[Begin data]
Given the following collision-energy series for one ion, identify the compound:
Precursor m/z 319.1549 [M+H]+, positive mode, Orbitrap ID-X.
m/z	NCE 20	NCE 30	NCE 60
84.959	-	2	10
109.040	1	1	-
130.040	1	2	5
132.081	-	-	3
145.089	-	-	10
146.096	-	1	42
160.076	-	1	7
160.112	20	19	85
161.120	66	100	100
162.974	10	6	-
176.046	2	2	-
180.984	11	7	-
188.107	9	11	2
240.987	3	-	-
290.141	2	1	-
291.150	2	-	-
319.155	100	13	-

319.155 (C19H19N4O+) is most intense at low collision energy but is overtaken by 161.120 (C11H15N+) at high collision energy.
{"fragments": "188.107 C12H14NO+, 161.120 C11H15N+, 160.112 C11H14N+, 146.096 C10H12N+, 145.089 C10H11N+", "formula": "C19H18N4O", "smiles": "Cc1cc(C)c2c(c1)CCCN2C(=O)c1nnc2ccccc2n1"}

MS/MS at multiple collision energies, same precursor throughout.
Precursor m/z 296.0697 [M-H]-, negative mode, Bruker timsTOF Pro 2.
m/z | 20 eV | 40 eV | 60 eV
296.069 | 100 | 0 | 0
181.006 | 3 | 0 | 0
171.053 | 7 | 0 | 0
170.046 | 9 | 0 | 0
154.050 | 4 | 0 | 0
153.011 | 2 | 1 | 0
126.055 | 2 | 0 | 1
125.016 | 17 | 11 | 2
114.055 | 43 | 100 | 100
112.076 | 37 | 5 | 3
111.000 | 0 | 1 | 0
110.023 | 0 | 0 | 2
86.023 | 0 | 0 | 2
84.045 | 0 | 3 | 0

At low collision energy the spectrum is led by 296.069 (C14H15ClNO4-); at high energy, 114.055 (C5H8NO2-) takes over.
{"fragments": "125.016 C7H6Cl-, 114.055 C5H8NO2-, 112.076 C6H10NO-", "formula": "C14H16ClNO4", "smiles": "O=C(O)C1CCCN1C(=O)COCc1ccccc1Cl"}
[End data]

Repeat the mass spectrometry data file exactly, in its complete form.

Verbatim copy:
Given the following collision-energy series for one ion, identify the compound:
Precursor m/z 319.1549 [M+H]+, positive mode, Orbitrap ID-X.
m/z	NCE 20	NCE 30	NCE 60
84.959	-	2	10
109.040	1	1	-
130.040	1	2	5
132.081	-	-	3
145.089	-	-	10
146.096	-	1	42
160.076	-	1	7
160.112	20	19	85
161.120	66	100	100
162.974	10	6	-
176.046	2	2	-
180.984	11	7	-
188.107	9	11	2
240.987	3	-	-
290.141	2	1	-
291.150	2	-	-
319.155	100	13	-

319.155 (C19H19N4O+) is most intense at low collision energy but is overtaken by 161.120 (C11H15N+) at high collision energy.
{"fragments": "188.107 C12H14NO+, 161.120 C11H15N+, 160.112 C11H14N+, 146.096 C10H12N+, 145.089 C10H11N+", "formula": "C19H18N4O", "smiles": "Cc1cc(C)c2c(c1)CCCN2C(=O)c1nnc2ccccc2n1"}

MS/MS at multiple collision energies, same precursor throughout.
Precursor m/z 296.0697 [M-H]-, negative mode, Bruker timsTOF Pro 2.
m/z | 20 eV | 40 eV | 60 eV
296.069 | 100 | 0 | 0
181.006 | 3 | 0 | 0
171.053 | 7 | 0 | 0
170.046 | 9 | 0 | 0
154.050 | 4 | 0 | 0
153.011 | 2 | 1 | 0
126.055 | 2 | 0 | 1
125.016 | 17 | 11 | 2
114.055 | 43 | 100 | 100
112.076 | 37 | 5 | 3
111.000 | 0 | 1 | 0
110.023 | 0 | 0 | 2
86.023 | 0 | 0 | 2
84.045 | 0 | 3 | 0

At low collision energy the spectrum is led by 296.069 (C14H15ClNO4-); at high energy, 114.055 (C5H8NO2-) takes over.
{"fragments": "125.016 C7H6Cl-, 114.055 C5H8NO2-, 112.076 C6H10NO-", "formula": "C14H16ClNO4", "smiles": "O=C(O)C1CCCN1C(=O)COCc1ccccc1Cl"}